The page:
DEC. 25.] CHRISTMAS DAY. 477
figure of the Holy Lamb. It was formerly used to burn the Christmas candle in, on the high table at supper during the twelve nights of this festival.—Brand, Pop. Antiq. 1849, vol. i. p. 467.
It was formerly a custom for the butcher of Mertun College, about Christmas time, to invite the scholars to a treat at his house, when he used to provide a bull for the steward to knock down with his own hands, whence this treat was called The Kill-Bull.—Pointer, Oxoniensis Academia, 1749, p. 23.
The following account of the ancient custom of bringing in a boar's head at Queen's College, Oxford, is taken from a MS., in the Bodleian Library, quoted in the Antiquary (1873, vol. iii. p. 47):—
There is a custom at Queen's College to serve up every year a boar's head, provided by the manciple against Christmas Day. This boar's head being boyl'd or roasted, is laid in a great charger, covered with a garland of bays or laurell as broad at bottom as the brims of the chargers. When the first course is served up in the refectory on Christmas Day, in the said college, the manciple brings the said boar's head from the kitchen up to the high table, accompanied with one of the tabarders (i.e., the scholars), who lays his hand on the charger. The tabarder sings a song, and when he comes to the chorus all the scholars that are in the refectory joyn ' together and sing it:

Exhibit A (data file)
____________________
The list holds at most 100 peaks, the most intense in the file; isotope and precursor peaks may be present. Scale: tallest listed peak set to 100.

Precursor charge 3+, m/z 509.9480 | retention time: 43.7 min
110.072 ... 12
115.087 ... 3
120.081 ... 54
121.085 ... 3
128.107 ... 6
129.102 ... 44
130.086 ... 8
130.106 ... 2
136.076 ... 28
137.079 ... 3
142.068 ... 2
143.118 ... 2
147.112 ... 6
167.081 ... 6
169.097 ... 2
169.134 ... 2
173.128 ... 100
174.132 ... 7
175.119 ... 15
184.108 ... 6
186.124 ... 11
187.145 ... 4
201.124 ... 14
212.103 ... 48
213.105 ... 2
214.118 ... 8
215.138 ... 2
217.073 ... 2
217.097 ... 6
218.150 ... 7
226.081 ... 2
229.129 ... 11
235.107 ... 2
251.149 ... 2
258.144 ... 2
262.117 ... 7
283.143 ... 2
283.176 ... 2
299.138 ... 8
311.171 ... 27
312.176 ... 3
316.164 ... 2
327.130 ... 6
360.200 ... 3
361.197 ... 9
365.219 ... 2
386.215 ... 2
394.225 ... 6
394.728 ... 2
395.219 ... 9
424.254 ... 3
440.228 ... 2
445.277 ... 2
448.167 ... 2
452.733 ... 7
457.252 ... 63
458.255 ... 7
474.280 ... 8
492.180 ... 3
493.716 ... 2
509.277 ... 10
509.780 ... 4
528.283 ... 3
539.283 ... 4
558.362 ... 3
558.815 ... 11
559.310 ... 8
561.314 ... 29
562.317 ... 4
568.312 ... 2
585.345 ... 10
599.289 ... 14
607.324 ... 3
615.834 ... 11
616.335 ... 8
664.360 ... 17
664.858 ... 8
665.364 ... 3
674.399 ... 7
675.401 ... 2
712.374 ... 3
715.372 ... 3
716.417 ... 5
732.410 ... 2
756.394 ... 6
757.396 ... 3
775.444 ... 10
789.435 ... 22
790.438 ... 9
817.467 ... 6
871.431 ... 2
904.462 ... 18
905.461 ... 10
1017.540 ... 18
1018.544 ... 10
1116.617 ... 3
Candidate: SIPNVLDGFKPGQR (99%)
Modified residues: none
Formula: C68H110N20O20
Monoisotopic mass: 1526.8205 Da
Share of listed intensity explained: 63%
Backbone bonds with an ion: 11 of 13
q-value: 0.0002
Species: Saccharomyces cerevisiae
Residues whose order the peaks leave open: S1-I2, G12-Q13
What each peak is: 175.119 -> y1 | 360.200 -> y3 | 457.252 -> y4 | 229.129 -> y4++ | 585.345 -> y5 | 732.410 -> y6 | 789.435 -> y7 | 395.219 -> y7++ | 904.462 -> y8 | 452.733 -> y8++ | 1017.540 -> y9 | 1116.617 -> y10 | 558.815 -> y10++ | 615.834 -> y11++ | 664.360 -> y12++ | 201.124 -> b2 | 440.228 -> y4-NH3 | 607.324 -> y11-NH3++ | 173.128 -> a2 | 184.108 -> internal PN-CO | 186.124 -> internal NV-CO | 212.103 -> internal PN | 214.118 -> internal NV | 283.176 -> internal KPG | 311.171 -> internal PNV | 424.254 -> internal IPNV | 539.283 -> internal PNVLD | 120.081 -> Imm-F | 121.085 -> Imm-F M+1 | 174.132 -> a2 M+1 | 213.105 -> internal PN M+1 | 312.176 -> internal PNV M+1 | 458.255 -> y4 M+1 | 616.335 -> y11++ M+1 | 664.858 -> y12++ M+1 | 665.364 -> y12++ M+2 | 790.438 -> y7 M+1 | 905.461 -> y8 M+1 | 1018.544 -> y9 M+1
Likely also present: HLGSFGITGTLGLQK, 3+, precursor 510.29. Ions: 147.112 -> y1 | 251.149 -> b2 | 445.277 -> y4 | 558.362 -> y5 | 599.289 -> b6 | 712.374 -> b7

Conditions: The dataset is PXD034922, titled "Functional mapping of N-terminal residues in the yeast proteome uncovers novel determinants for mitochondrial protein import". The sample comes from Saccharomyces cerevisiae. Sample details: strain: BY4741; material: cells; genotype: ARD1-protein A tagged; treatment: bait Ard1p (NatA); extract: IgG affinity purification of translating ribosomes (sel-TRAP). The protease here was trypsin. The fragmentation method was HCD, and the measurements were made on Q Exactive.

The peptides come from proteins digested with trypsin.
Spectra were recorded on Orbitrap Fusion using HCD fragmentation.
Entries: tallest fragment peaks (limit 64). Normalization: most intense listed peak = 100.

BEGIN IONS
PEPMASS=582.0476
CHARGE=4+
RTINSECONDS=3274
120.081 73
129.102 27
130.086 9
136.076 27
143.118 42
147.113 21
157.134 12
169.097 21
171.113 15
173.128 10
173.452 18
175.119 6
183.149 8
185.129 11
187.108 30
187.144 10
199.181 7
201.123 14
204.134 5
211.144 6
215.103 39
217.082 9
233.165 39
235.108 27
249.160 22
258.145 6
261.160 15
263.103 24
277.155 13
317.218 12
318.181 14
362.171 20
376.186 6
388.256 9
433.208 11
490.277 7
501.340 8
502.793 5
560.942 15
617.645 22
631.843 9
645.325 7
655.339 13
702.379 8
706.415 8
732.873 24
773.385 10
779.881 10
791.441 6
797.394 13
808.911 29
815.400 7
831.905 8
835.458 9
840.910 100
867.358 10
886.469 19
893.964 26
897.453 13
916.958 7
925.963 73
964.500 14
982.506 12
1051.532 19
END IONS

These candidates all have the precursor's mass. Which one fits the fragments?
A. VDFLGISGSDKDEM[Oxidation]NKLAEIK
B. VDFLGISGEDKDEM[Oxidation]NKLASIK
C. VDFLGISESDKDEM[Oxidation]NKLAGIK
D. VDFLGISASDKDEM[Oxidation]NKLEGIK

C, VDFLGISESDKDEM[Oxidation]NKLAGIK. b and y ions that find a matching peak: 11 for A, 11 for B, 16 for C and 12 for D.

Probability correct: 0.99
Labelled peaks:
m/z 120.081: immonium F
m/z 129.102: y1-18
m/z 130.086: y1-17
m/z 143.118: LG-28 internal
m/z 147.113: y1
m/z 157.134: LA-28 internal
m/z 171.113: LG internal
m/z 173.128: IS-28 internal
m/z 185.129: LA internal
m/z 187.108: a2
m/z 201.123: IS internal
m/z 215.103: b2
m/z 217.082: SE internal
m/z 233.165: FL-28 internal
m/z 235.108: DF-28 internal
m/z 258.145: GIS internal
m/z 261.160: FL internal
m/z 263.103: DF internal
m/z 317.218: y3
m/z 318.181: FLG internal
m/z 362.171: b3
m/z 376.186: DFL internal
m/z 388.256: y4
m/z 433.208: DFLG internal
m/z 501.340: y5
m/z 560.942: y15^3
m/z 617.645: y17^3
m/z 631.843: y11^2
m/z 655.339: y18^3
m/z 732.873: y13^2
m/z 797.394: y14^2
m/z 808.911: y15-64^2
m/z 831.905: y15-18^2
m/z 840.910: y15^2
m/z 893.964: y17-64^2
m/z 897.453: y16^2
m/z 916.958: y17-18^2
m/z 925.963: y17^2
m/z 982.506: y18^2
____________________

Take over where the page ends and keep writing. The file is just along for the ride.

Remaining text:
" The boar's head in hand bear I, Bedeck d with bays and rosemary, And I pray you master merry be, Quotquot estis in convivio.
Chorus. Caput apri defero
Meddtns laudes Domino.
The hoar's head, as I understand, Is the bravest dish in the land, Being thus bedeck'd with a gay garland, Let us sercire convivio.
Chouujs, Caput apri, &c